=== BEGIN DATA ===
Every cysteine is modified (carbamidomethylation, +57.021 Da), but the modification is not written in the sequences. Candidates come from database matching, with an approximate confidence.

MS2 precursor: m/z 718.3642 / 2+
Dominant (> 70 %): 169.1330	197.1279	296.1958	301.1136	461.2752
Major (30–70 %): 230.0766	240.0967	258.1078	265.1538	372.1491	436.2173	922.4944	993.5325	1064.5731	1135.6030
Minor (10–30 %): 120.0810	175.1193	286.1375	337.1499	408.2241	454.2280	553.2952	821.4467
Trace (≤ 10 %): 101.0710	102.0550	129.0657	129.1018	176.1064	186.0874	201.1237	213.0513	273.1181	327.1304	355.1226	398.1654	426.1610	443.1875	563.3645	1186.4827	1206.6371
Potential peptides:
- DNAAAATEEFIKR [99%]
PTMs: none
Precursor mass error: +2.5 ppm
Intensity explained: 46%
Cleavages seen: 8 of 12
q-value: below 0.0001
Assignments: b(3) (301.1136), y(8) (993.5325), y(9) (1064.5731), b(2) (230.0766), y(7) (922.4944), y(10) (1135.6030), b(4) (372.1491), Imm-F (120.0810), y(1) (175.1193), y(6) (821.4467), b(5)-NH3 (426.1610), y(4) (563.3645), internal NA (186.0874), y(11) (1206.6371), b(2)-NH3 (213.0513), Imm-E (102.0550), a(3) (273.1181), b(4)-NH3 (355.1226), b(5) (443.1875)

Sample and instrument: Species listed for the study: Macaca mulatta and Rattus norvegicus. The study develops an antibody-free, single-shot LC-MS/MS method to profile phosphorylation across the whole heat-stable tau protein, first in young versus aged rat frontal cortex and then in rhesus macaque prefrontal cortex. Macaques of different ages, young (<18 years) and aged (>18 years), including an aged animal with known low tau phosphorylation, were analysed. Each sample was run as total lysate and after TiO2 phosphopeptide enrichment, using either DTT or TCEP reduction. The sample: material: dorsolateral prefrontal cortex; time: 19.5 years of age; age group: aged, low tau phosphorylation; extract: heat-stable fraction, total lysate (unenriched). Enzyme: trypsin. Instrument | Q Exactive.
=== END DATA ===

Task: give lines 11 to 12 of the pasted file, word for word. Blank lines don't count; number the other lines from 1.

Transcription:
Intensity explained: 46%
Cleavages seen: 8 of 12